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Russian President Vladimir Putin ordered a “special military operation” in Ukraine early Thursday, a chilling announcement that was immediately followed by reports of explosions across Ukraine, propelling the country into war after months of massive Russian troop buildups.

Key Facts

Russia launched the operation in response to calls for assistance from Russian-backed separatist leaders in eastern Ukraine, Putin claimed in a speech aired on Russian television.

CNN reported explosions were audible from Ukraine’s capital of Kyiv and the eastern cities of Kharkiv and Kramatorsk after Putin’s speech.

Ukrainian Foreign Minister Dmytro Kuleba tweeted that Putin has “launched a full-scale invasion of Ukraine.”

Putin called on Ukrainians to lay down their weapons and insisted he doesn’t want to occupy the country, claiming the military action is designed to “demilitarize and denazify” Ukraine.

Chief Critic

In a statement, U.S. President Joe Biden denounced Putin’s actions and vowed to impose additional sanctions for the “needless act of aggression” on Ukraine. “President Putin has chosen a premeditated war that will bring a catastrophic loss of life and human suffering,” Biden said. “Russia alone is responsible for the death and destruction this attack will bring, and the United States and its Allies and partners will respond in a united and decisive way.”

Surprising Fact

Putin launched the attack during an emergency meeting of the U.N. Security Council in New York called to deal with the Ukraine crisis. Sergiy Kyslytsya, Ukraine’s ambassador to the United Nations, denounced Russia’s actions in a fiery speech: “There is no purgatory for war criminals. They go straight to hell,” he said. Russian ambassador Vasily Nebenzya—who currently serves as the Security Council’s chair—responded by denying that Russia declared war, insisting Putin’s “special military operation” is somehow distinct from a war.


Shortly before Putin announced the invasion, Ukrainian President Volodymyr Zelenskyy made a final plea for peace in a late-night speech. Zelenskyy said he attempted to contact Putin, but the Kremlin didn’t respond.

Key Background

Russia and Ukraine have been locked in a tense relationship since 2014, when Russia invaded and annexed Ukraine’s Crimean Peninsula, an area roughly the size of Vermont whose 2.4 million inhabitants are mostly ethnic Russians. Russian troops and military hardware were also deployed eight years ago in support of separatists in the Donbas, an area of Ukraine bordering Russia, though the Kremlin officially denied participating in the conflict. In December, Russia moved about 100,000 troops close to its border with Ukraine, a number that swelled to more than 150,000 by last week according to the U.S., prompting the White House to warn that Russia could launch an attack justified by a “false-flag” operation portraying Ukraine as the aggressor. Violations of a ceasefire in the Donbas have become more frequent over the last week, a trend U.S. officials viewed as an attempt by Russia to create a pretext for war. On Monday, Putin said Russia will recognize the independence of Ukraine’s partially separatist-controlled Donetsk and Luhansk regions, and accused Ukraine of military aggression, a move the White House called a likely prelude to invasion, though the Kremlin has dismissed concerns about a Russian invasion of Ukraine as “madness and scaremongering.” American and European officials have searched for a diplomatic solution to the crisis, but Russia has continued to push for Ukraine to be barred from joining NATO, a demand the U.S. and its allies have not accepted.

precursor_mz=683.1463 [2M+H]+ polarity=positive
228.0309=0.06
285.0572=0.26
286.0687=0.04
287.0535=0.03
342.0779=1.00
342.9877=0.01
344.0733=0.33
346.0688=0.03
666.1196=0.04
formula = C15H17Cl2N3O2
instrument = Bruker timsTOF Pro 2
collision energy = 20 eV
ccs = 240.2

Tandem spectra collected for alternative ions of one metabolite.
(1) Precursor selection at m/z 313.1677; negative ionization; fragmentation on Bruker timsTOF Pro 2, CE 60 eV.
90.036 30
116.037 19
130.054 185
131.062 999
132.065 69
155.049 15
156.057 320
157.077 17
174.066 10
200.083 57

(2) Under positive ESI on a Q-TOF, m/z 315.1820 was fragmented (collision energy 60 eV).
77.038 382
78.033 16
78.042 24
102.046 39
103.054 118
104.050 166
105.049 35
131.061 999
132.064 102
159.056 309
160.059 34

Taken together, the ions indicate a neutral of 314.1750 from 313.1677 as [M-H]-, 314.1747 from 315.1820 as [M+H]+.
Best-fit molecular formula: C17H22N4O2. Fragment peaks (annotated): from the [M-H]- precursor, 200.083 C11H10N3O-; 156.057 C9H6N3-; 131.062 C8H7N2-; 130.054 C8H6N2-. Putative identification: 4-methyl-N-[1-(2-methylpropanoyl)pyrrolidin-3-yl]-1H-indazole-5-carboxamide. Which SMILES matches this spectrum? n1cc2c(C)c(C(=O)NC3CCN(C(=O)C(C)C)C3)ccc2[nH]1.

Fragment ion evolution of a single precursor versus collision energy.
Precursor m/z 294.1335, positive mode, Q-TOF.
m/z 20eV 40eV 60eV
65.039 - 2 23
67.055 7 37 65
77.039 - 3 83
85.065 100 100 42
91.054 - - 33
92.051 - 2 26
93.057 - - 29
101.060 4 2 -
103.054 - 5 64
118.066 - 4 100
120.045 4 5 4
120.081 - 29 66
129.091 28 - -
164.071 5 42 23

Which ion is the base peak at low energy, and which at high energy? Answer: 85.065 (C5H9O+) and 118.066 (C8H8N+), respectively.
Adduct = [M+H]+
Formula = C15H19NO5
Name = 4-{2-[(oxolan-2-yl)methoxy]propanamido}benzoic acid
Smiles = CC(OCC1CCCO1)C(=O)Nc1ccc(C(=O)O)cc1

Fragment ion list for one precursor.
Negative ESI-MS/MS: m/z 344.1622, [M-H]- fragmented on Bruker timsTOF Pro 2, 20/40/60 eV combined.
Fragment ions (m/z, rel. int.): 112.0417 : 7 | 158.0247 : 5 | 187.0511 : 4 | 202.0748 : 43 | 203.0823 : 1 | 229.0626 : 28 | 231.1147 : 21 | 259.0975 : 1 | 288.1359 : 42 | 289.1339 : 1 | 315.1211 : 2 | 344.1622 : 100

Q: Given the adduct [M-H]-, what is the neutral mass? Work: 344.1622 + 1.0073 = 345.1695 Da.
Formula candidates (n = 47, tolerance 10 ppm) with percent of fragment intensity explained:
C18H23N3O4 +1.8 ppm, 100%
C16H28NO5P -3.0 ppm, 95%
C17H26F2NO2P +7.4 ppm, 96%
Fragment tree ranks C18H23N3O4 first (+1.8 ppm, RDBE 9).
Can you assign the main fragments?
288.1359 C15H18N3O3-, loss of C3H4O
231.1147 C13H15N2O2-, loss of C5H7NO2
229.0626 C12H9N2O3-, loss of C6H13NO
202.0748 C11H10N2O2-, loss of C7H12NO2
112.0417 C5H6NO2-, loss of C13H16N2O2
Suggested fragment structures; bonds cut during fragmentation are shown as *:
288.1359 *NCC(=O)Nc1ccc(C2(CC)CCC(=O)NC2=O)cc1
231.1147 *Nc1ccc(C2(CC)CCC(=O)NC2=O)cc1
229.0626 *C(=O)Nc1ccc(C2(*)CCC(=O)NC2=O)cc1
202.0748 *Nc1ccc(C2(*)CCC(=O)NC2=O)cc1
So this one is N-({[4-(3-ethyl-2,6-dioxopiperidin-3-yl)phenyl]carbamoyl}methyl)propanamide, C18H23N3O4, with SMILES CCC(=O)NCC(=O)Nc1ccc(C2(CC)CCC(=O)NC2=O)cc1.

What To Watch For

Reactions from Western governments. The U.S. and its allies’ responses to Russian aggression so far have ranged from supplying the Kyiv government with weapons to halting the activation of Nord Stream 2, an $11 billion natural gas pipeline connecting Russia to Germany—a move that threatens to deprive Russia of tens of billions of dollars in natural gas revenue. NATO announced January 24 that member states had sent ships and fighter jets to Lithuania and Bulgaria in response to the crisis. Though U.S. troops have been deployed to Eastern European NATO allies, Biden has ruled out the possibility of deploying U.S. troops to defend Ukraine or to evacuate Americans, arguing a clash between U.S. and Russian troops would spark “a world war.”

Source: Forbes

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